AI Technology For MRI Data Analysis


Researchers from the Technical University of Munich have developed a new AI technology that is capable of learning the MRI images independently.

AI technology for MRI data analysis by Prof. Dr. Shadi Albarqouni, Professor of Computational Medical Imaging Research at University Hospital Bonn and Helmholtz AI Junior Research Group Leader at Helmholtz Munich. Image Credit: Johann F. Saba, University Hospital Bonn (UKB)

To overcome the real time challenge of time consumption, the researchers have developed an AI-based medical diagnostic algorithm specifically for MRI images. The newly developed algorithm was trained on more than 1,500 MRI scans of healthy participants. Then this algorithm was used to analyse more than 500 scans to detect various diseases. This new algorithm helps the medical industry by reducing the time taken for analysing the MRI reports. As these algorithms require a huge amount of data associated with radiology, the team took help from the doctors.

In the recent study by the researchers were able to show that the federated AI algorithm outperformed any AI algorithm trained with data from a single institution. Hence, the research team gathered MRI image data from different and independent medical institutions without violating the data privacy.

With the evolution of the healthcare industry, AI solutions are supporting doctors in diagnosis to a greater extent. However, such algorithms require an immense amount of data. The team has taken such effort to gather these data which will elevate the algorithm to the next level from the existing ones.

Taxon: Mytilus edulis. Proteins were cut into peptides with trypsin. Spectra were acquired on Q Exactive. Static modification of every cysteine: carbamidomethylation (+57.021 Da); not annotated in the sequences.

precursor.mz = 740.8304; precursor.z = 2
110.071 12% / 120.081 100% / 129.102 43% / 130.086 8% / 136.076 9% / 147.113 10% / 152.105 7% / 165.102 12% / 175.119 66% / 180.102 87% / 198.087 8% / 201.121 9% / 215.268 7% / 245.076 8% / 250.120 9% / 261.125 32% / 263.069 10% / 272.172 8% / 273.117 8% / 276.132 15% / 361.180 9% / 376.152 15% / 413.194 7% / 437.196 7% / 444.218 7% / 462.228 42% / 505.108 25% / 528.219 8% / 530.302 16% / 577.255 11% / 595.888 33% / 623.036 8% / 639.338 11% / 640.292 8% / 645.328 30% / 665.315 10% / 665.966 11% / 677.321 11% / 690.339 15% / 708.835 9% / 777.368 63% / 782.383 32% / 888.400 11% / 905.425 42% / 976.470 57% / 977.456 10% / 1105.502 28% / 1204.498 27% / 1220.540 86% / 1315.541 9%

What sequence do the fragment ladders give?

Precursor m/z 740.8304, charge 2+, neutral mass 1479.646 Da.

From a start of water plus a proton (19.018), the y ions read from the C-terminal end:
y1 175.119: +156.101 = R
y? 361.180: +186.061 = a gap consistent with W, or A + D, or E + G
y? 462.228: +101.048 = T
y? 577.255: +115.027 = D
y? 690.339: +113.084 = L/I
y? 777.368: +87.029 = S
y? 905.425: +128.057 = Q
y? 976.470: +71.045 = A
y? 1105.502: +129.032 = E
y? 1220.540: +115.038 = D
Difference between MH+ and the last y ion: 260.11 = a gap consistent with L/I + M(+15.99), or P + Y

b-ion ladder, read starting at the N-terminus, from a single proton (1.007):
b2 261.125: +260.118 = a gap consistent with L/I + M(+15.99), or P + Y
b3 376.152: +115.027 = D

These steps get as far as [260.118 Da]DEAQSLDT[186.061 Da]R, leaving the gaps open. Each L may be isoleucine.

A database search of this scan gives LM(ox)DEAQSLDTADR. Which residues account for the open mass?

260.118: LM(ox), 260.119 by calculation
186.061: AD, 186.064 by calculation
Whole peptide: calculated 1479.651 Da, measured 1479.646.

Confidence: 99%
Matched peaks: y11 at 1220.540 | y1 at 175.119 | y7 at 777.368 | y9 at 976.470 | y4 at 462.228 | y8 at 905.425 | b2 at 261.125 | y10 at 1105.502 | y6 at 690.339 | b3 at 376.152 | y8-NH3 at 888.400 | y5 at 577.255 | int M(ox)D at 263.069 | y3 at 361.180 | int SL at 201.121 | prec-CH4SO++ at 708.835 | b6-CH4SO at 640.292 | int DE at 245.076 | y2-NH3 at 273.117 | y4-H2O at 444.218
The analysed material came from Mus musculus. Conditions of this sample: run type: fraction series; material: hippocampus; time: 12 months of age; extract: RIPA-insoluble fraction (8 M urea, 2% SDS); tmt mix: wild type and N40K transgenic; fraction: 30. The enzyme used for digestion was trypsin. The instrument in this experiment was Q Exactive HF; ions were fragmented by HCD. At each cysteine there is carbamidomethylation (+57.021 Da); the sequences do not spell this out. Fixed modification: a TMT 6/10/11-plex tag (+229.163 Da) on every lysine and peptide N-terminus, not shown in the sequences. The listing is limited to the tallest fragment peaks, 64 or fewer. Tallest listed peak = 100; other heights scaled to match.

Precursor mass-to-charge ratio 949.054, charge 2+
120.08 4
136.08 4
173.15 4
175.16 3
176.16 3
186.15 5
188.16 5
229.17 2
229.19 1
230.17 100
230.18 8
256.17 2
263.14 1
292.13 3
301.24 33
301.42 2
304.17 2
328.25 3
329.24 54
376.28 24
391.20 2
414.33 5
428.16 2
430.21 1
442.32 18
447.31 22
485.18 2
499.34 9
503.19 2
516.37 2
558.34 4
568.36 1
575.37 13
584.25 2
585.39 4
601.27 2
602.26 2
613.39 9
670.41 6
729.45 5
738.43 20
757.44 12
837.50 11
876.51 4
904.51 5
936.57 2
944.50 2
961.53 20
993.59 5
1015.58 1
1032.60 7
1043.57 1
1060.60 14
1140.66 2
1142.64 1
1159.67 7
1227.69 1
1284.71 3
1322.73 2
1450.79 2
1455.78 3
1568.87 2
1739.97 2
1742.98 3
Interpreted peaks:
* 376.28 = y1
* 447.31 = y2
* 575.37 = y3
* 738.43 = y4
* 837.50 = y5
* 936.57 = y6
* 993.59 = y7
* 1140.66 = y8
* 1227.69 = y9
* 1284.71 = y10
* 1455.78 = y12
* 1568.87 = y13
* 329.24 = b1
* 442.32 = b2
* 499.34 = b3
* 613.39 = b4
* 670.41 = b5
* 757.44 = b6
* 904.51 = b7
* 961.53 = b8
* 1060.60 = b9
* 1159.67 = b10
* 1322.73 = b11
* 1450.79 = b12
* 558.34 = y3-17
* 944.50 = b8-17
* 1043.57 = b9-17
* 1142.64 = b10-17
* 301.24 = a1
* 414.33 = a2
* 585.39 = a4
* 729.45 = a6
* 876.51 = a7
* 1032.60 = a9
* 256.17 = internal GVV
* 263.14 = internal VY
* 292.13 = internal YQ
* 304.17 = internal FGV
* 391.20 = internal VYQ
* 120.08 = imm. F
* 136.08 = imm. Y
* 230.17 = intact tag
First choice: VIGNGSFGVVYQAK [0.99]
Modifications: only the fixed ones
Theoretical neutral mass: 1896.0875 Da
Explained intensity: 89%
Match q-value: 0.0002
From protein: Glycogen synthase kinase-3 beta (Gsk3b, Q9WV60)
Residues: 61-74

“Once this algorithm learns what MRI images of the healthy brain look like, it will be easier for it to detect disease. To achieve this requires intelligent computational aggregation and coordination between the participating institutes,” says Prof. Dr. Albarqouni. PD Dr. Benedikt Wiestler, senior physician at TUM’s University Hospital, adds that “training the model on data from different centres contributes significantly to the fact that our algorithm detects diseases much more robustly than other algorithms that are only trained with data from one centre.”
The researchers are working on improvising this algorithm by adding more data precise to various diseases and diagnoses similar to MRI images.


 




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